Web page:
Thursday, May 1, 2003


By: Jake Donellan, BMP Forester (Ret.), Texas Forest Service

Q:    I would like your advice on Woods Road Maintenance. Just exactly how do you maintain the road ditches. We are perpetually challenged with keeping our sandy woods roads open and preventing washes. I need to know how to work the ditches and not get the tractor stuck. Our ditches are wet through early summer. Thank you.

A:   This question actually came from a forest landowner rather than a logger, however, I thought it would be a good topic of discussion for this month’s Q&A. Maintaining the ditches on a woods road can often be very difficult especially when they are located on sandy soils. In a situation like this it may be better, when practical, to wait to conduct ditch maintenance in mid-to-late summer.

There are a couple of reasons why waiting to do ditch work in mid-to-late summer makes sense. One good reason for waiting is that there is usually not as much water or in many cases no water at all in the ditches. With very little water present, the soil should be able to be worked very easily with equipment without having to worry about bogging down or getting stuck.

Another reason for waiting until summer to work the road ditches is because of reduced rainfall. The amount of rainfall and the amount of vegetative cover on the soil play significant roles when considering the potential for erosion. By conducting ditch work in the summer when rainfall amounts are reduced, you can minimize the potential for erosion occurring in your ditches despite the lack of vegetative cover on the soil. The ditches should be vegetated with grass as soon as possible but that can often times be difficult during the summer months. If you look on pages 64 & 65 in the “Blue book,” (Texas Forestry Best Management Practices) there is a revegetation chart that describes information about which grasses are best suited to plant based on soil types, and season.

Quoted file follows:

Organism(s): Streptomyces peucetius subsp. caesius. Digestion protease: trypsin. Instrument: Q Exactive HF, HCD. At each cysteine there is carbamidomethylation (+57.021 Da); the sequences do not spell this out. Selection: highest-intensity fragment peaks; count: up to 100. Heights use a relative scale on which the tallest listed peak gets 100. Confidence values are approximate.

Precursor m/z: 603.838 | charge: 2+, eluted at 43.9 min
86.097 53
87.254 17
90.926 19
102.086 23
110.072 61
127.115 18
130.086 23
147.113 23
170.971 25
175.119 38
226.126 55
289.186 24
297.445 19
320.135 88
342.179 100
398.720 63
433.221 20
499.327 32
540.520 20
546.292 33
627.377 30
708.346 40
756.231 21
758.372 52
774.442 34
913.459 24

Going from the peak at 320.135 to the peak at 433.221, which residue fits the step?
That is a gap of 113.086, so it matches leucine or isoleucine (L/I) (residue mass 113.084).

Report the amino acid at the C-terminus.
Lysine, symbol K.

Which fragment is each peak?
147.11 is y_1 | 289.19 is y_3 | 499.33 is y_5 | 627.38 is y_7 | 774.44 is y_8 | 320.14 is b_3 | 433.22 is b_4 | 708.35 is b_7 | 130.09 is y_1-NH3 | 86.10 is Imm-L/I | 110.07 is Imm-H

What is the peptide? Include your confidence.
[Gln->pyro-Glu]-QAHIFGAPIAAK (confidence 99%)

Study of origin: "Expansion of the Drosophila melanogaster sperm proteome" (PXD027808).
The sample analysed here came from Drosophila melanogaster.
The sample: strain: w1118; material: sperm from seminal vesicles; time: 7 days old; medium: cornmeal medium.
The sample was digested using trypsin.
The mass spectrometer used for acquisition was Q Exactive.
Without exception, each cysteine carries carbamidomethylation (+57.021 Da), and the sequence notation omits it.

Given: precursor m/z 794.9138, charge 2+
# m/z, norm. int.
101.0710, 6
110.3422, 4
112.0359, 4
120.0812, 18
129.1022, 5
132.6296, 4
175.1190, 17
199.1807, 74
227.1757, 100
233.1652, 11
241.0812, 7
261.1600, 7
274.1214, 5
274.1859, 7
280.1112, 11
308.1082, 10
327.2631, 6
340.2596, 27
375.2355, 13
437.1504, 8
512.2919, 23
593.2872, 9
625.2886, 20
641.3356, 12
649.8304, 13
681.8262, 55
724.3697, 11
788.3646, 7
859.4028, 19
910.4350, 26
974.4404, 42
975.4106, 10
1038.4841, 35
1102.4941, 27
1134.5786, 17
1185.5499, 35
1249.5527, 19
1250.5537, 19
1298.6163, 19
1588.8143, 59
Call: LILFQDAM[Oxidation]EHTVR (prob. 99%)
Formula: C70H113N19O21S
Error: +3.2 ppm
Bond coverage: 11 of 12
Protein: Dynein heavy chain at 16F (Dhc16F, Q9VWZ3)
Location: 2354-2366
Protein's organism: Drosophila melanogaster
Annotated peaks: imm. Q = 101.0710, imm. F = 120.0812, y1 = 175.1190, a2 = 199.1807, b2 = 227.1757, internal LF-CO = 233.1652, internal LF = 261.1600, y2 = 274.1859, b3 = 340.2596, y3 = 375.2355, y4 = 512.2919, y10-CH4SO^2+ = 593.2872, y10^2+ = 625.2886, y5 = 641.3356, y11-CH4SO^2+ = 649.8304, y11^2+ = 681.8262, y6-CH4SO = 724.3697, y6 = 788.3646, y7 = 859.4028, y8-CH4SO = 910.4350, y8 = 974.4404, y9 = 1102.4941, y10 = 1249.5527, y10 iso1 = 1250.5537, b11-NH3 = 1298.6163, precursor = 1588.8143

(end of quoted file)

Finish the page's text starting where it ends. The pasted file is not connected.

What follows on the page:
Based on the chart in the “Blue book” I would make a recommendation for this landowner that they conduct their ditch work in summer and then attempt to revegetate the disturbed soil with some type of millet seed which can be planted as late as August 1st. Since millet is an annual grass that needs to be re-established each year, I would also recommend that the landowner possibly follow-up with some type of Bermuda grass which could be sown beginning in January

There are many times that it is not possible to wait until summer to maintain the ditches. In those cases you must use your professional judgment to determine whether or not it is appropriate to conduct the maintenance. Ditch maintenance should be attempted when there is a minimal chance for significant erosion. Check the weather forecast and conduct the maintenance when there will several days of clear weather and when possible, revegetate the area immediately.

You can get a copy of the Blue book at your local Texas Forest Service office or you can view it online at If you have any questions regarding BMPs please contact me.

* This article was published in the May 2003 issue of the Texas Logger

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